Defining the Aetiology and Antimicrobial Susceptibility Patterns of the Predominant Bacteria Associated with Bloodstream Infections at the Hospital for Tropical Diseases in Ho Chi Minh City, Vietnam

Nguyen Phu Huong Lan (2018). Defining the Aetiology and Antimicrobial Susceptibility Patterns of the Predominant Bacteria Associated with Bloodstream Infections at the Hospital for Tropical Diseases in Ho Chi Minh City, Vietnam. PhD thesis The Open University.



Bloodstream infections (BSI) are among the most common critical diseases that require intensive care and continuous surveillance. According to many multinational antimicrobial resistance surveillance schemes, Asia represents a substantial reservoir of clinically relevant antimicrobial resistant genes. These genes include extended spectrum Beta lactamases (ESBLs) and AmpC lactamases in the Enterobacteriaceae, methicillin-resistance genes in Staphylococcus aureus, carbapenemase-resistance genes in Gram-negative bacilli and vancomycin-resistance genes in enterococcus. Asian countries are also burdened with high prevalence of HIV, in which BSI can be a major health problem in these immunocompromised people. Currently, there are no national data regarding the pathogens associated with BSI in Vietnam. Additionally, there are limited BSI data in specific populations, such as those infected with HIV, and there is limited information regarding the distribution and epidemiology of hospital-acquired and community-acquired infections. Data contributing to our understanding of common antimicrobial resistance mechanisms or profiles, including ESBLs, AmpC, KPC, and MRSA in BSI pathogens in Vietnam are also scarce.

The aims of this study were to describe the characteristics of BSI in the Hospital for Tropical Diseases (HTD), a tertiary healthcare facility for infectious diseases in the south of Vietnam. I aimed to identify the most common BSI pathogens and their antimicrobial resistance profile in the context of the aetiological agent and disease outcome. Further, I aimed to define the specific types of ESBLs and AmpC genes circulating in Gram-negative bacilli isolated from BSI patients. I further describe the clinical and laboratory characteristics of BSI infections caused by the non-typhoidal Salmonella (iNTS) a particular group of BSI pathogens that are prevalent in immunocompromised patients. Lastly, I aimed to validate an automatic antimicrobial susceptibility testing system for Salmonella isolates in comparison to manual testing methods. I found that BSI in HTD was characterised by a low annual blood culture positivity rate (7%) and a declining annual trend of mortality. A high proportion of BSI was from patients in the intensive care unit (33%) and the HIV ward (22%). I report an increased trend of multidrug-resistant Gram-negative and Gram-positive pathogens in both hospital-acquired and community-acquired BSI infections.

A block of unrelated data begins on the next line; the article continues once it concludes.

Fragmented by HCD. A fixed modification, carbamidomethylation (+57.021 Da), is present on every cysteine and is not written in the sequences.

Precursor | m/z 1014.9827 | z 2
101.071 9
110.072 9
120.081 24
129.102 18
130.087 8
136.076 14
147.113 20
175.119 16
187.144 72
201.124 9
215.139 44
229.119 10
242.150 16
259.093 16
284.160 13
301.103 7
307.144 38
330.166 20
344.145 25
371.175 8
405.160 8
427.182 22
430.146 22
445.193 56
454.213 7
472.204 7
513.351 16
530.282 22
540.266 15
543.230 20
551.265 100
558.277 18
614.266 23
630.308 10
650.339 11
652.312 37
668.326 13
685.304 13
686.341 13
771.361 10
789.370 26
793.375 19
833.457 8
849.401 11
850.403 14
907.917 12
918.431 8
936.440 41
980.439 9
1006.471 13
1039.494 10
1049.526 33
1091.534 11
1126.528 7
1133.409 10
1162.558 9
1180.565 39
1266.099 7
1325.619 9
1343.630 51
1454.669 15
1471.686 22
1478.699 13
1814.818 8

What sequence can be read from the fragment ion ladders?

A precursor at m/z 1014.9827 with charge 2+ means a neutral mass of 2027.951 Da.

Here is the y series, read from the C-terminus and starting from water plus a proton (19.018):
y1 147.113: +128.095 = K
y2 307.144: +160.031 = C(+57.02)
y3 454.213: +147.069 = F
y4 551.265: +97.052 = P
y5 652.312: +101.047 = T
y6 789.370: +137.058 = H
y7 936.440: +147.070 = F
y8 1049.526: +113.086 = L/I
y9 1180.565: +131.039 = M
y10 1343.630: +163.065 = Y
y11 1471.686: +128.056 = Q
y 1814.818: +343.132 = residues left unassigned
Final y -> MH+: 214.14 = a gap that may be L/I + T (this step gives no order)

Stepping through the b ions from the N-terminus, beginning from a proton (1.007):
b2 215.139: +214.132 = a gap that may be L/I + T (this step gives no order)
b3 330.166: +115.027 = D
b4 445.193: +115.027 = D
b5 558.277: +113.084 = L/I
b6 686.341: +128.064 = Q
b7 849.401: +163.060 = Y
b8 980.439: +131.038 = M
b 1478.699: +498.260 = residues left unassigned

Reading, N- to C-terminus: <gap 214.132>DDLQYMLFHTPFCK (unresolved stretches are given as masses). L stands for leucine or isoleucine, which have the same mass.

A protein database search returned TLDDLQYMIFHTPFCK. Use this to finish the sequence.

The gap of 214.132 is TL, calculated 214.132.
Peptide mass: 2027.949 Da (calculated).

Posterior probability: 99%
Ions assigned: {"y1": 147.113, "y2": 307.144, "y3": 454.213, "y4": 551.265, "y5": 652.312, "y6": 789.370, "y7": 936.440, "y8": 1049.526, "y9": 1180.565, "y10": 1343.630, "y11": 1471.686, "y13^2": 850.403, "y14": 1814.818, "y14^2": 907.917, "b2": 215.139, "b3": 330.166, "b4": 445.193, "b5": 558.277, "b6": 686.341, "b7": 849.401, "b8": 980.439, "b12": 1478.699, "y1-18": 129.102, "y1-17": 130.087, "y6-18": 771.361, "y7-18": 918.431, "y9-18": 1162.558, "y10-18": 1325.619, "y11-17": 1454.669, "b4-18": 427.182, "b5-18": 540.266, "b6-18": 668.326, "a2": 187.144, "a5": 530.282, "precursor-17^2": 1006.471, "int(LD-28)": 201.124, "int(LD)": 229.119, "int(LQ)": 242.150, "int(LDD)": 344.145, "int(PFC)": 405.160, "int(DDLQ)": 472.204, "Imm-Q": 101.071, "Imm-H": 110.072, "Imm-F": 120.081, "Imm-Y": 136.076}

I additionally report a case study for BSI due to Vibrio cholerae non-O1, non-O139 and the first-ever outbreak report of Brucella melitensis in Vietnam. I performed molecular characterisation for all Gram-negative organisms isolated over a four-year period that exhibited reduced susceptibility against 3rd cephalosporin. Phenotypic screening found 304/1,017 (30%) organisms that were resistance to third generation cephalosporins; 172/1017 (16.9%) of isolates exhibited ESBL activity, 6.2% (63/1017) had AmpC activity, and 0.5% (5/1017) had both ESBL and AmpC activity. E. coli and Aeromonas spp. were the most common organisms associated with ESBL and AmpC phenotypes, respectively. There was no significant difference (p>0.05) between antimicrobial resistance phenotypes of organisms associated with community and hospital-acquired infections. I retrospectively identified 102 cases of iNTS infections in HTD between 2008 and 2013. Of 102 iNTS patients, 71% were HIV-infected, >90% were adults, 71% were male, and 33% reported intravenous drug use. Twenty-six/92 (28%) patients with a known outcome died; HIV infection was significantly associated with death (p=0.039). S. Enteritidis (Sequence Type (ST)11) (48%, 43/89) and S. Typhimurium (ST19, 34 and 1544) (26%, 23/89) were the most commonly identified serovars; S. Typhimurium was significantly more common in HIV-infected individuals (p=0.003). Through comparison of different antimicrobial testing methods for Salmonella, I identified a problematic agreement or errors were with quinolone antimicrobials. I found that the VITEK automatic antimicrobial susceptibility testing system did not produce satisfactory results for the Salmonella. However, the disk-diffusion method was a more reliable method for testing beta-lactams, azithromycin, and trimethoprim-sulfamethoxazole. In conclusion, BSI in HTD are characterised with an increasing trend of multi-drug resistant organisms that will challenge clinical and laboratory diagnostic as and future treatment options.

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